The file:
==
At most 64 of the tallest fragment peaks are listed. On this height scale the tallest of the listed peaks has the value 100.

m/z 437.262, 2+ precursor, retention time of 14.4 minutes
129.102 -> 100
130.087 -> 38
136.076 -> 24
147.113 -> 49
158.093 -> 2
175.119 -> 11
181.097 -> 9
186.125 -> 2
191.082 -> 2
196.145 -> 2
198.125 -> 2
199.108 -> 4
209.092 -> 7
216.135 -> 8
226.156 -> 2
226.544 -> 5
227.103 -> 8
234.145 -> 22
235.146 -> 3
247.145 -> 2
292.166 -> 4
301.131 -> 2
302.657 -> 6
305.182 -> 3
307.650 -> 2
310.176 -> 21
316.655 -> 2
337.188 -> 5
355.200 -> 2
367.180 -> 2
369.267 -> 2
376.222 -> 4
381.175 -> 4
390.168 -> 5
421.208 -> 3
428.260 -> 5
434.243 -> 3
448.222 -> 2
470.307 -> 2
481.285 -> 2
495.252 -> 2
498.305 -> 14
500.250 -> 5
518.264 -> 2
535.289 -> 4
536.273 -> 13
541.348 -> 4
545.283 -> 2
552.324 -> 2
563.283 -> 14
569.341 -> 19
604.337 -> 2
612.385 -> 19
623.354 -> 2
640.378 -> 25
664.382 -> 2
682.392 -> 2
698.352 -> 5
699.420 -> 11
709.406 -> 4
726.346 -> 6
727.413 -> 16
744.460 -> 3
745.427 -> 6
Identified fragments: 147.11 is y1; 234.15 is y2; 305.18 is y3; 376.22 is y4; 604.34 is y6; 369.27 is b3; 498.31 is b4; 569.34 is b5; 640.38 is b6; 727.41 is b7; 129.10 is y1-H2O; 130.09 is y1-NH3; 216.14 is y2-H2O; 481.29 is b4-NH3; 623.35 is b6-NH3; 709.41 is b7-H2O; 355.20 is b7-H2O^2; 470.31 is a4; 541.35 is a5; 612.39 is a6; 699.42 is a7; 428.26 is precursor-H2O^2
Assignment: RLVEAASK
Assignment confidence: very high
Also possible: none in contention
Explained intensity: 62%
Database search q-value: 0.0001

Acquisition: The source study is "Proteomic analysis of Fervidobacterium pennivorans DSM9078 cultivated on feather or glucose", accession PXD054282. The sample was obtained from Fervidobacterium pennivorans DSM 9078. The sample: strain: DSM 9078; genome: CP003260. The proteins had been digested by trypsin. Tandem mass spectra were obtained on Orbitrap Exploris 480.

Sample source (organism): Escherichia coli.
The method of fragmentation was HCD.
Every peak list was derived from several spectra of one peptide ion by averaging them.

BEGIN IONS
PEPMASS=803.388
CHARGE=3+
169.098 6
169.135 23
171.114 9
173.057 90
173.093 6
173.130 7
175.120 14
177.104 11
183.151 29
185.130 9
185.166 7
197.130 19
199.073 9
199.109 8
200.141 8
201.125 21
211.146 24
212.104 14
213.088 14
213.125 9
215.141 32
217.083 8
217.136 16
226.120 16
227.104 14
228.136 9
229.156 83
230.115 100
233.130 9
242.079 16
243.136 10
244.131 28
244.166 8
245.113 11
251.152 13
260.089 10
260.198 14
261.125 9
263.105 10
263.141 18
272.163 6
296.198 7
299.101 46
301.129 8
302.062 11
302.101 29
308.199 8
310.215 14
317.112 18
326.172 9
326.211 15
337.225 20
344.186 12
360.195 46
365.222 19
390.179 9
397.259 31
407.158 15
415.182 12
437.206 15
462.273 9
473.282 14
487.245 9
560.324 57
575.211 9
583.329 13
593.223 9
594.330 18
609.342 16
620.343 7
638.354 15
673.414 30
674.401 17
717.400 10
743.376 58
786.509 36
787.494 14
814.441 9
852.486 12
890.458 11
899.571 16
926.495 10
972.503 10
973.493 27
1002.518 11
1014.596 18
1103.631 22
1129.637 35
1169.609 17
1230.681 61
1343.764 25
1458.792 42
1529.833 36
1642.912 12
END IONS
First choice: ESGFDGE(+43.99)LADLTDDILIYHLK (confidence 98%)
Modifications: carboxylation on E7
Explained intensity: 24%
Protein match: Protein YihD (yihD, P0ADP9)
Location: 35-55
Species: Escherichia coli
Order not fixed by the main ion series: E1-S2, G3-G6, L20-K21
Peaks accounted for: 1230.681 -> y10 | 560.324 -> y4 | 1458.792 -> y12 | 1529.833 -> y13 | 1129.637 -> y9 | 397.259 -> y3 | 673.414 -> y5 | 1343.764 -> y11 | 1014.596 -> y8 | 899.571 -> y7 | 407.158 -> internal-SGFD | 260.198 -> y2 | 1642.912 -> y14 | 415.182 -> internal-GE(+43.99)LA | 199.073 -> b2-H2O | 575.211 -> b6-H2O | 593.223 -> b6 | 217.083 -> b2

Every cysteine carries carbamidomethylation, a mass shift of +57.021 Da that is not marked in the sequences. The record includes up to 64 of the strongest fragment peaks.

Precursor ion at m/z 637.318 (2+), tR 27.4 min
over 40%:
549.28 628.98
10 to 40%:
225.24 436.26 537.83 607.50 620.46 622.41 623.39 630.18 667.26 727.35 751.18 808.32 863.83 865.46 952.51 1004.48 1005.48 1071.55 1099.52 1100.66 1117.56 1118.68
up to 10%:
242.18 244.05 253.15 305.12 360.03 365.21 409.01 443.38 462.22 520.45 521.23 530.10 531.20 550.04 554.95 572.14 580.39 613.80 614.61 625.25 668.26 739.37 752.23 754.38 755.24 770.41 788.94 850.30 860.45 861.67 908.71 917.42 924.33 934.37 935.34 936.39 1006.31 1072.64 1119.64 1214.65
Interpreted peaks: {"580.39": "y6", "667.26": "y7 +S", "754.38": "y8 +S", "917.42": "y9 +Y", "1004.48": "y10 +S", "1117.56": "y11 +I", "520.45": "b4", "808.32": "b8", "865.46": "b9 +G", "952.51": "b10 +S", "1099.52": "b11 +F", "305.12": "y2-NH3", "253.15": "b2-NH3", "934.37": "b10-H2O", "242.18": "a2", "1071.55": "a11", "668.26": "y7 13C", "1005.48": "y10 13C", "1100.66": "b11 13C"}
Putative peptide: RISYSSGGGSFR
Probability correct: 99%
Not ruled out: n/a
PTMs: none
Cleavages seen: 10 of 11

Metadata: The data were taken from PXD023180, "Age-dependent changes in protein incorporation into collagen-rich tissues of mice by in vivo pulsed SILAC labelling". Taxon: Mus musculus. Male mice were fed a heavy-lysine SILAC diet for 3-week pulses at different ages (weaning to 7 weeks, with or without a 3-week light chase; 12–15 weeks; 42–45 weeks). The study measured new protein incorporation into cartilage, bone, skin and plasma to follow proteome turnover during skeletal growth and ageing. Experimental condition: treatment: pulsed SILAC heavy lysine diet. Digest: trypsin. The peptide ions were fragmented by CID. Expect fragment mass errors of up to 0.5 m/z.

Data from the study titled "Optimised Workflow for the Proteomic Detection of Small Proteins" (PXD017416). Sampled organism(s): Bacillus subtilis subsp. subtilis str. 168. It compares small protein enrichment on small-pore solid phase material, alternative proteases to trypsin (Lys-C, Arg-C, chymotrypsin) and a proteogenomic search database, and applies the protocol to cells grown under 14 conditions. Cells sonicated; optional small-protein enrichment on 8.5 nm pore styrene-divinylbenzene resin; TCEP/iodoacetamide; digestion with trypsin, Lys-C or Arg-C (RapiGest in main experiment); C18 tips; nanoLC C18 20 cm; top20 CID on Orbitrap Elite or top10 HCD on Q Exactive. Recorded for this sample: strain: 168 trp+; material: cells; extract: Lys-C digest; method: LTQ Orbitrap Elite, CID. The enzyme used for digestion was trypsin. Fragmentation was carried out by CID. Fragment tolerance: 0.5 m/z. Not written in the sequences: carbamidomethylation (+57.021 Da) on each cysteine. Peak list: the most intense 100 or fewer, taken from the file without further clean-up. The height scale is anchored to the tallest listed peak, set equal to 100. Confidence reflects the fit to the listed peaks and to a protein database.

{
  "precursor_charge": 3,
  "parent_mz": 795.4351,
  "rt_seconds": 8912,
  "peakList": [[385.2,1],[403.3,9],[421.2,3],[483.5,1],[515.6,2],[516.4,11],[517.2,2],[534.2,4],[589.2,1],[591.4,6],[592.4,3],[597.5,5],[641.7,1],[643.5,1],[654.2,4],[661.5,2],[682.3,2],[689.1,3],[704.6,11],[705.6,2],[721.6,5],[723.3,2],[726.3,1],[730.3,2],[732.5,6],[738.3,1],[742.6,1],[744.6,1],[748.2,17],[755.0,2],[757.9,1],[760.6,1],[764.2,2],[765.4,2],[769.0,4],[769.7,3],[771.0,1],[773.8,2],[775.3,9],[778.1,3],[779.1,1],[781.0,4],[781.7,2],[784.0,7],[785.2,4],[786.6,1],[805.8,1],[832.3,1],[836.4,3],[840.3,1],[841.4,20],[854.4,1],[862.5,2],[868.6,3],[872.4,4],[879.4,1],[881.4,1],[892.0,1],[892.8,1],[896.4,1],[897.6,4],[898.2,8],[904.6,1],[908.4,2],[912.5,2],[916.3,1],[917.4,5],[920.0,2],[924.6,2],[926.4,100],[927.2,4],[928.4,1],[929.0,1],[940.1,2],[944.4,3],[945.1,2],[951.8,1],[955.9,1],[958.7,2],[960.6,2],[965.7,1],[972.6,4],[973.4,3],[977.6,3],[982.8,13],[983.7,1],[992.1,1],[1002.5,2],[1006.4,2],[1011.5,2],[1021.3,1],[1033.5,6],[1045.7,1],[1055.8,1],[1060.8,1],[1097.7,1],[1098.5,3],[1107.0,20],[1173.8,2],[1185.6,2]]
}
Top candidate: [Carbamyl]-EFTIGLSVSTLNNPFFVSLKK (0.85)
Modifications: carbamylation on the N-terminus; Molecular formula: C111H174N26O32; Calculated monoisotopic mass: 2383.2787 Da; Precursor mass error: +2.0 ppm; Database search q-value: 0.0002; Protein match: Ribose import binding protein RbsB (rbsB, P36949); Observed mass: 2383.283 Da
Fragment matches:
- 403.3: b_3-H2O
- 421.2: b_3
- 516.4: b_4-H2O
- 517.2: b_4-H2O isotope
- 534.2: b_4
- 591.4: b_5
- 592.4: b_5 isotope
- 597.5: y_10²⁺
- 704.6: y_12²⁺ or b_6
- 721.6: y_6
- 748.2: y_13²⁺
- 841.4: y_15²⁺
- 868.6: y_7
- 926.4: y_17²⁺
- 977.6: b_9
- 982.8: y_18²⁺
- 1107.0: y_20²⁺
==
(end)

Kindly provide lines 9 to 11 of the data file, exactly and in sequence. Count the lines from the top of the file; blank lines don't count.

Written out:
181.097 -> 9
186.125 -> 2
191.082 -> 2